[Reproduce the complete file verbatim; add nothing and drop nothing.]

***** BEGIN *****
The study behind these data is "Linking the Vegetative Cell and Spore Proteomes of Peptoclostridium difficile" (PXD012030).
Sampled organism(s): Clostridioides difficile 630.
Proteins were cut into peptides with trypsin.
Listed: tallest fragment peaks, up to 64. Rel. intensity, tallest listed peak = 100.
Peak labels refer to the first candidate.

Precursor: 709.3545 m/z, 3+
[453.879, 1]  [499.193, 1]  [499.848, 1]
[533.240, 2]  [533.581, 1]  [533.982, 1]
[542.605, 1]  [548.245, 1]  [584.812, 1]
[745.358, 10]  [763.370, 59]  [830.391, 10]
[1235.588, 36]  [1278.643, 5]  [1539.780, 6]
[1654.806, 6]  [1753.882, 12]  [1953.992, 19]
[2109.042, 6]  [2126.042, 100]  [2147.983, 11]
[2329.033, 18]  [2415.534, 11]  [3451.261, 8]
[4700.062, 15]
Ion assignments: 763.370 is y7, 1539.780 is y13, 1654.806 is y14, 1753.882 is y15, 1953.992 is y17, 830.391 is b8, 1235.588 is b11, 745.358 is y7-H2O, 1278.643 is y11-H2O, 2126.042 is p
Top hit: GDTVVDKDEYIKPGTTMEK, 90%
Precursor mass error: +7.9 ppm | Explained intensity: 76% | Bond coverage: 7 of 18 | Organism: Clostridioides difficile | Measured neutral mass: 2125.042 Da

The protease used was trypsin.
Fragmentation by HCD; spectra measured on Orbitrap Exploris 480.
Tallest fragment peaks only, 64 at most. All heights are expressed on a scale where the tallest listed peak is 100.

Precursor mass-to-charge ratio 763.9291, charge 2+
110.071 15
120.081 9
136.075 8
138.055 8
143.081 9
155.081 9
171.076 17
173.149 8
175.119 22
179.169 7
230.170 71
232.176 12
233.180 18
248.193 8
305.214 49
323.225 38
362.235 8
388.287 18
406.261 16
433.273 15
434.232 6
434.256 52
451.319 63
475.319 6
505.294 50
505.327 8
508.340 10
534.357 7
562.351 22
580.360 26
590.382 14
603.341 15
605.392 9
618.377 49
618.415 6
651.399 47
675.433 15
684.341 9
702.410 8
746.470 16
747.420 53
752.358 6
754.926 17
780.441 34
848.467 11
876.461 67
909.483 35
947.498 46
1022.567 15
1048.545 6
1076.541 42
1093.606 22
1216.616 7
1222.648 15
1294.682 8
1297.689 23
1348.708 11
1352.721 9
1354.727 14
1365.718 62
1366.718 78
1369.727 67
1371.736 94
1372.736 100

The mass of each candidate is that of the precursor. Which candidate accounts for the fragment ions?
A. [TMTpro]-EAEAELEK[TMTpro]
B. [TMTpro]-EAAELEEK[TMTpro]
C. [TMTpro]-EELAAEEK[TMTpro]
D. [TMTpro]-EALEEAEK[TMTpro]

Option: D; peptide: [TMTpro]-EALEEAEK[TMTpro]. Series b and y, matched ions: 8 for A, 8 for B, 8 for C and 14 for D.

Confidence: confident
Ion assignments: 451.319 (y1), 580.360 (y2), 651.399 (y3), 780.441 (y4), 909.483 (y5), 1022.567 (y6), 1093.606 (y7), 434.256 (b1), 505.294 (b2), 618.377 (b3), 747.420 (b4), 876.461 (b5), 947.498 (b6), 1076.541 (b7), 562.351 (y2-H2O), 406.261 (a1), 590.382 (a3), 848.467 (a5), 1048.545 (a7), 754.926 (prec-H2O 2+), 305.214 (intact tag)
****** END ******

The study behind these data is "Linking the Vegetative Cell and Spore Proteomes of Peptoclostridium difficile" (PXD012030).
Sampled organism(s): Clostridioides difficile 630.
Proteins were cut into peptides with trypsin.
Listed: tallest fragment peaks, up to 64. Rel. intensity, tallest listed peak = 100.
Peak labels refer to the first candidate.

Precursor: 709.3545 m/z, 3+
[453.879, 1]  [499.193, 1]  [499.848, 1]
[533.240, 2]  [533.581, 1]  [533.982, 1]
[542.605, 1]  [548.245, 1]  [584.812, 1]
[745.358, 10]  [763.370, 59]  [830.391, 10]
[1235.588, 36]  [1278.643, 5]  [1539.780, 6]
[1654.806, 6]  [1753.882, 12]  [1953.992, 19]
[2109.042, 6]  [2126.042, 100]  [2147.983, 11]
[2329.033, 18]  [2415.534, 11]  [3451.261, 8]
[4700.062, 15]
Ion assignments: 763.370 is y7, 1539.780 is y13, 1654.806 is y14, 1753.882 is y15, 1953.992 is y17, 830.391 is b8, 1235.588 is b11, 745.358 is y7-H2O, 1278.643 is y11-H2O, 2126.042 is p
Top hit: GDTVVDKDEYIKPGTTMEK, 90%
Precursor mass error: +7.9 ppm | Explained intensity: 76% | Bond coverage: 7 of 18 | Organism: Clostridioides difficile | Measured neutral mass: 2125.042 Da

The protease used was trypsin.
Fragmentation by HCD; spectra measured on Orbitrap Exploris 480.
Tallest fragment peaks only, 64 at most. All heights are expressed on a scale where the tallest listed peak is 100.

Precursor mass-to-charge ratio 763.9291, charge 2+
110.071 15
120.081 9
136.075 8
138.055 8
143.081 9
155.081 9
171.076 17
173.149 8
175.119 22
179.169 7
230.170 71
232.176 12
233.180 18
248.193 8
305.214 49
323.225 38
362.235 8
388.287 18
406.261 16
433.273 15
434.232 6
434.256 52
451.319 63
475.319 6
505.294 50
505.327 8
508.340 10
534.357 7
562.351 22
580.360 26
590.382 14
603.341 15
605.392 9
618.377 49
618.415 6
651.399 47
675.433 15
684.341 9
702.410 8
746.470 16
747.420 53
752.358 6
754.926 17
780.441 34
848.467 11
876.461 67
909.483 35
947.498 46
1022.567 15
1048.545 6
1076.541 42
1093.606 22
1216.616 7
1222.648 15
1294.682 8
1297.689 23
1348.708 11
1352.721 9
1354.727 14
1365.718 62
1366.718 78
1369.727 67
1371.736 94
1372.736 100

The mass of each candidate is that of the precursor. Which candidate accounts for the fragment ions?
A. [TMTpro]-EAEAELEK[TMTpro]
B. [TMTpro]-EAAELEEK[TMTpro]
C. [TMTpro]-EELAAEEK[TMTpro]
D. [TMTpro]-EALEEAEK[TMTpro]

Option: D; peptide: [TMTpro]-EALEEAEK[TMTpro]. Series b and y, matched ions: 8 for A, 8 for B, 8 for C and 14 for D.

Confidence: confident
Ion assignments: 451.319 (y1), 580.360 (y2), 651.399 (y3), 780.441 (y4), 909.483 (y5), 1022.567 (y6), 1093.606 (y7), 434.256 (b1), 505.294 (b2), 618.377 (b3), 747.420 (b4), 876.461 (b5), 947.498 (b6), 1076.541 (b7), 562.351 (y2-H2O), 406.261 (a1), 590.382 (a3), 848.467 (a5), 1048.545 (a7), 754.926 (prec-H2O 2+), 305.214 (intact tag)